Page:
I am also very proud of my own granddaughter, Samantha, just turned eighteen, and a senior in high school. She was attending a conference in Sacramento, California through the program called “Youth and Government” the same weekend the shooting at Parkland, Florida took place. Four thousand young people attended with the goal of learning how government works, how legislation works, how the courts work. She has been participating throughout the year in a local chapter of this group, which is sponsored by the YMCA. (Incidentally, she won the mock legal case she presented as a “lawyer” in front of a real judge.)

The day after my grand-daughter returned from Sacramento to L.A., her school went into lockdown because a credible threat had been received in the area. Like the students in Parkland, she texted her mother from her classroom in disbelief.

Yes, there are lots of ways to murder people in all kinds of venues – knives, bombs, ramming cars into crowds, chemical attacks – and for all kinds of demented reasons. Somehow our society has lost its way. As a country that professes to revere God, even on our currency  – “in God we trust” — too many of us have forgotten to remember the biblical commandment, “You shall not murder (the Hebrew word is “murder,” not “kill”—so that, for example, you can “kill” someone in self-defense). It’s time to tie a string around the finger of our collective memory.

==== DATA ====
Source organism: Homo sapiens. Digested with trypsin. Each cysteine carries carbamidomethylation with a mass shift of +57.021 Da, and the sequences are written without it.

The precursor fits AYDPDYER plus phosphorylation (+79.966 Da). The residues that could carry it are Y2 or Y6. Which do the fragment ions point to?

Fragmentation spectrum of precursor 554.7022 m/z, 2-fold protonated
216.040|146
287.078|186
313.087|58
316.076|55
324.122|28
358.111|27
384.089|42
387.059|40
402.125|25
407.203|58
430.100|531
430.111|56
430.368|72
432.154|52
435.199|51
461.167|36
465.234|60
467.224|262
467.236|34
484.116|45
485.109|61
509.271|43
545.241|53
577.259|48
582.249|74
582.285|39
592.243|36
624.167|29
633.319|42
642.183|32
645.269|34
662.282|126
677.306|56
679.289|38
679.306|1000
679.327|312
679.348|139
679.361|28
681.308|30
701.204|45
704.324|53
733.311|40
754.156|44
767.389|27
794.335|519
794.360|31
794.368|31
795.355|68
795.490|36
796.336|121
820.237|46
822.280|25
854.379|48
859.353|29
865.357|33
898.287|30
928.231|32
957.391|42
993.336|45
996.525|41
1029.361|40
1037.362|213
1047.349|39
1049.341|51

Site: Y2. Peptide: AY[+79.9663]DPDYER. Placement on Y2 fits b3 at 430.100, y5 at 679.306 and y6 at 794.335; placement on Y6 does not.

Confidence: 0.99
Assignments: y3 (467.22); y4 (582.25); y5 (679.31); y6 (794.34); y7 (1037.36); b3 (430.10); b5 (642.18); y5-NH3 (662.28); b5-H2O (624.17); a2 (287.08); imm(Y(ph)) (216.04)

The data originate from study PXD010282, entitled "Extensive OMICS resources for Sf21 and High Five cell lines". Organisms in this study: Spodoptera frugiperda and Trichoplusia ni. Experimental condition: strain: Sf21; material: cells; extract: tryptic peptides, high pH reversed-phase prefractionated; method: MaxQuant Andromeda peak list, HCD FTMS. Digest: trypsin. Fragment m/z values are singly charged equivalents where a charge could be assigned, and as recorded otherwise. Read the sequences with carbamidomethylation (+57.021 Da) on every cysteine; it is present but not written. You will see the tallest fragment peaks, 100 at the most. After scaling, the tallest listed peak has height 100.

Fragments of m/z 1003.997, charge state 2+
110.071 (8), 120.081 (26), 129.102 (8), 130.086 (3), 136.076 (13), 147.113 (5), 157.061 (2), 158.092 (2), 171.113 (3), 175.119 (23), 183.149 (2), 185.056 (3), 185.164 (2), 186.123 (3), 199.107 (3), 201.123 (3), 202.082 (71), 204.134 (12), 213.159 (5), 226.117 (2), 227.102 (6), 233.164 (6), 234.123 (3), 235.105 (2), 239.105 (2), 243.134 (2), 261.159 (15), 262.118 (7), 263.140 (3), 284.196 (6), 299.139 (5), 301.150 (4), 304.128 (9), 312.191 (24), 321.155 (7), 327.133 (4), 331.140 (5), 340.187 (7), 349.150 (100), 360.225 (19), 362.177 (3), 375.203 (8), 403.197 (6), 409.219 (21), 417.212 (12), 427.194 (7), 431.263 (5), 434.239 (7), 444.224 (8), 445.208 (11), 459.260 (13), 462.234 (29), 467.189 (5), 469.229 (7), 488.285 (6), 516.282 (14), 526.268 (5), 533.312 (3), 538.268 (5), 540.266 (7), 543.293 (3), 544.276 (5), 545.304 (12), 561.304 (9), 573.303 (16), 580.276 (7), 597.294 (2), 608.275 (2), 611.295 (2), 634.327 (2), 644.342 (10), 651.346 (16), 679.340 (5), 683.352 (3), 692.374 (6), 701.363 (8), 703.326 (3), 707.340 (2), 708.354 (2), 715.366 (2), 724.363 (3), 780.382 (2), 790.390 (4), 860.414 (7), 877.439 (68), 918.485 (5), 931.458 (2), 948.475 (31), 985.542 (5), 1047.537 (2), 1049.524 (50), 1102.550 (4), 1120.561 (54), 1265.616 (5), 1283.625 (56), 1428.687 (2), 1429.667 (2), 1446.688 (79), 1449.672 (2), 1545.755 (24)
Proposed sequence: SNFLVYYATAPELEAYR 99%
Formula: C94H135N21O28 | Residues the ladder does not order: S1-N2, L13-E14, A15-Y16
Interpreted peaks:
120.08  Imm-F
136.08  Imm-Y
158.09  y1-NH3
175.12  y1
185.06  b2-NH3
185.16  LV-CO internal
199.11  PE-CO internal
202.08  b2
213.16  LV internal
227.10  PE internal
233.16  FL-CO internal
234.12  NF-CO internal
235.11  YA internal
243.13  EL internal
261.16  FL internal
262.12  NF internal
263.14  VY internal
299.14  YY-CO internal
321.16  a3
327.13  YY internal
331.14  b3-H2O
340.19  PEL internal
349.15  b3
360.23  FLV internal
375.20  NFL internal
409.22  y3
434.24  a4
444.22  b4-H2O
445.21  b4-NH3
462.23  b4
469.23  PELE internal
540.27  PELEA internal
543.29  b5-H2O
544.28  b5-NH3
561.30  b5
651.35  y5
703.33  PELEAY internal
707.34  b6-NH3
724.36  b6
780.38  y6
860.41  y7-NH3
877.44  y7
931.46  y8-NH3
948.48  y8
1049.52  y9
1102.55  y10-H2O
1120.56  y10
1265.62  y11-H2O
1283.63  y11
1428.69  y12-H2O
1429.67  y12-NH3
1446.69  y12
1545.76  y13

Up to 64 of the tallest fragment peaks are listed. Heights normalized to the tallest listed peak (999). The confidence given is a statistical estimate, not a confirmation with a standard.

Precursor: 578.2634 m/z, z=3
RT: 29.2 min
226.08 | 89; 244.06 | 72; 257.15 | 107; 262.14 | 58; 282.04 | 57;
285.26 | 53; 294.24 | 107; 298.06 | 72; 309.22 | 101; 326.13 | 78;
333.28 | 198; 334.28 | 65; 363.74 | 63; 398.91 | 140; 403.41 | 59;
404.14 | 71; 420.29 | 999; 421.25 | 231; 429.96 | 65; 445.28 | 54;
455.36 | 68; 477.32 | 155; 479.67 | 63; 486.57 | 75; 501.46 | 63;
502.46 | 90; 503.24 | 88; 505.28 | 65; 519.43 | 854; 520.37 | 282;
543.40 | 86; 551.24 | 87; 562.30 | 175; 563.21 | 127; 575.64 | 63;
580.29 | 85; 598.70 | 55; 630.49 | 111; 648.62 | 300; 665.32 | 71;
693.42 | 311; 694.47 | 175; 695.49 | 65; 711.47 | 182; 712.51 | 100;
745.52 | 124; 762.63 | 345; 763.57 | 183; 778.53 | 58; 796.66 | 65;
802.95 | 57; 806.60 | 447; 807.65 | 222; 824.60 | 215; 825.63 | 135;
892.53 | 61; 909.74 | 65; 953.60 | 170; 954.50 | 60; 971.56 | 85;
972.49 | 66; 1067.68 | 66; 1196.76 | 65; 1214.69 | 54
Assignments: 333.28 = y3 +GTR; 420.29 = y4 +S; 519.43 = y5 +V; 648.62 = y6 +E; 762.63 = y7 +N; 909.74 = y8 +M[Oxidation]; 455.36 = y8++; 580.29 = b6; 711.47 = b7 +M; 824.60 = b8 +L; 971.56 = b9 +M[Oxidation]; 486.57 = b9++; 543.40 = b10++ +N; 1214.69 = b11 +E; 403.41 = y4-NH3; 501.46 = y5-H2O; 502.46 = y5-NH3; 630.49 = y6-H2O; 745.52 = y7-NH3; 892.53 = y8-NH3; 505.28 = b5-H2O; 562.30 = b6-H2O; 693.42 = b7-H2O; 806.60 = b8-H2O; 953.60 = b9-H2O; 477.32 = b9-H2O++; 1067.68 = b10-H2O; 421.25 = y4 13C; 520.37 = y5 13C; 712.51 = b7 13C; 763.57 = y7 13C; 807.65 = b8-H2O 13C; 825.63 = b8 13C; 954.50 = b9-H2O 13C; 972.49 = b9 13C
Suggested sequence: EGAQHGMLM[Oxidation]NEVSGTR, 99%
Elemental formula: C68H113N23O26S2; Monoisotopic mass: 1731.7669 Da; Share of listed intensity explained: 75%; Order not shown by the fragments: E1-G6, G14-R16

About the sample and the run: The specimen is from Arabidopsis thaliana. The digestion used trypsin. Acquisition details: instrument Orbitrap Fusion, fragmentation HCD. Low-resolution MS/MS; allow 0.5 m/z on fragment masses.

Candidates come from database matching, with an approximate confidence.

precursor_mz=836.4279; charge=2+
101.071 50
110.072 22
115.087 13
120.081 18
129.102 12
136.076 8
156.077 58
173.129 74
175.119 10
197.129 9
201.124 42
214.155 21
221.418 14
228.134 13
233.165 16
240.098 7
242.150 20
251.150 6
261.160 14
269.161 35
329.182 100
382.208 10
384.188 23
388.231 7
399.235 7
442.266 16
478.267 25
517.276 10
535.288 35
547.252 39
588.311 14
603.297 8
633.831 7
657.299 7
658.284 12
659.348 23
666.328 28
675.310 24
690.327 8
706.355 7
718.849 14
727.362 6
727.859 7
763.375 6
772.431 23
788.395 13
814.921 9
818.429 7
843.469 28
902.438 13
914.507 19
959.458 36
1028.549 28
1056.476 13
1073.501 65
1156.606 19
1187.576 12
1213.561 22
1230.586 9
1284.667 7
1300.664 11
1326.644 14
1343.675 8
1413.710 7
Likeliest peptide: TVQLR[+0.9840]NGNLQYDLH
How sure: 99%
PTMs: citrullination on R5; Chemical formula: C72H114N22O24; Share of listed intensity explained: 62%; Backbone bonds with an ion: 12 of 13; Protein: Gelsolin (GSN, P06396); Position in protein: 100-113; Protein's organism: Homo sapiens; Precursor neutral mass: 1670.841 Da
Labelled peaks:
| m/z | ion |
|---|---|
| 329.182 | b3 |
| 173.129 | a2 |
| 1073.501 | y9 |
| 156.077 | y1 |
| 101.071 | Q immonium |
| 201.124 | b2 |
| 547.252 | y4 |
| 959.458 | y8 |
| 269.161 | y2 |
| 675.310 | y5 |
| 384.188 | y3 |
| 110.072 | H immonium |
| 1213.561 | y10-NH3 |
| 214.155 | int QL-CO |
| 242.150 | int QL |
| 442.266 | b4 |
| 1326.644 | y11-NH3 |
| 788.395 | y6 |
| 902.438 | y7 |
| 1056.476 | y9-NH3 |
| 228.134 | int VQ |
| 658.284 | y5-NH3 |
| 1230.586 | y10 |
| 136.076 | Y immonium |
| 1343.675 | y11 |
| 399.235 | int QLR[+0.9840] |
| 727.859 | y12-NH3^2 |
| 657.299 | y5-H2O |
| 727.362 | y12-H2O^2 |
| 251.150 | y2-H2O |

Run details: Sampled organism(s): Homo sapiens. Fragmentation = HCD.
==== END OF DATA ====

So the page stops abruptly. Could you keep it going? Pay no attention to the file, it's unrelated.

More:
Not so incidentally, Jews are not supposed to hunt. In metaphorical recognition that human beings have been carnivores since Adam and Eve were cast out of the Garden of Eden and had to forage for a living, we can eat domestic animals. Even then, every single time that we do, we sanctify the animal first in order to remind ourselves that we are taking a life. But we do not eat animals that eat other animals, or those that are scavengers – or consume their blood. Those injunctions are intended in part to prevent us from cultivating our own blood lust. The kosher laws exist within a moral framework we do well to honor.